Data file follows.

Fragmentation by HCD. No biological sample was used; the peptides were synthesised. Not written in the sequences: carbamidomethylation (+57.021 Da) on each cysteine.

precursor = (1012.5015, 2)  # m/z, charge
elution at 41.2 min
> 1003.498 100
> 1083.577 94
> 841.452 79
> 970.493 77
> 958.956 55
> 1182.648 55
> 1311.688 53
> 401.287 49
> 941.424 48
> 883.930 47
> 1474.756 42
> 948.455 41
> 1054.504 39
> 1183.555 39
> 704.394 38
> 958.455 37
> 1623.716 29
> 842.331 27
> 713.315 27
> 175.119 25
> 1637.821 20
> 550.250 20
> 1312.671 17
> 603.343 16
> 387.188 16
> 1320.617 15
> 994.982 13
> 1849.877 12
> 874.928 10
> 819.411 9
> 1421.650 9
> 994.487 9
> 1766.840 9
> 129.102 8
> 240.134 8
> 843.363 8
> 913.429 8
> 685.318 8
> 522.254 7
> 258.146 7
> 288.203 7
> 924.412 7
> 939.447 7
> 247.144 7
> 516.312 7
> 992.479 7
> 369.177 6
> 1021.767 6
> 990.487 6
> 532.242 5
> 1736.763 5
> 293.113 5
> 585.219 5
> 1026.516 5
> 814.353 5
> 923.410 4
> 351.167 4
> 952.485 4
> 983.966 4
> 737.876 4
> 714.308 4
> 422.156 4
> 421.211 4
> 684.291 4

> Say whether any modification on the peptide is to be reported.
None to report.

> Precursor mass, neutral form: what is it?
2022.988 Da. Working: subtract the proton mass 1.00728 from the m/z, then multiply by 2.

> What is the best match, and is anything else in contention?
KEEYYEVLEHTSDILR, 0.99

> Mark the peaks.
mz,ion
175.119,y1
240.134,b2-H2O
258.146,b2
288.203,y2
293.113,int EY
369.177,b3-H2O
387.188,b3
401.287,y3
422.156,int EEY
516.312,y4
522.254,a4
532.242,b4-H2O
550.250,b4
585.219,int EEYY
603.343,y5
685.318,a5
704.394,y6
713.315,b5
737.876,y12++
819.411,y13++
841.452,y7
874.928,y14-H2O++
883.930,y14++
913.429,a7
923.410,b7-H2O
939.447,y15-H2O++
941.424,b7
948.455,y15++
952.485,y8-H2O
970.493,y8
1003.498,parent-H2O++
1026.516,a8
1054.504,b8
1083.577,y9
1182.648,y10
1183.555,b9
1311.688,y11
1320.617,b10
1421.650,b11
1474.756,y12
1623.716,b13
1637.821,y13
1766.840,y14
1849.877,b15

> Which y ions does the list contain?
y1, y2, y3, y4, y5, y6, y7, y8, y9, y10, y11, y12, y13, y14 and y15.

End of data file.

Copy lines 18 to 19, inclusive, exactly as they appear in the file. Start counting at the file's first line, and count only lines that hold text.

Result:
> 704.394 38
> 958.455 37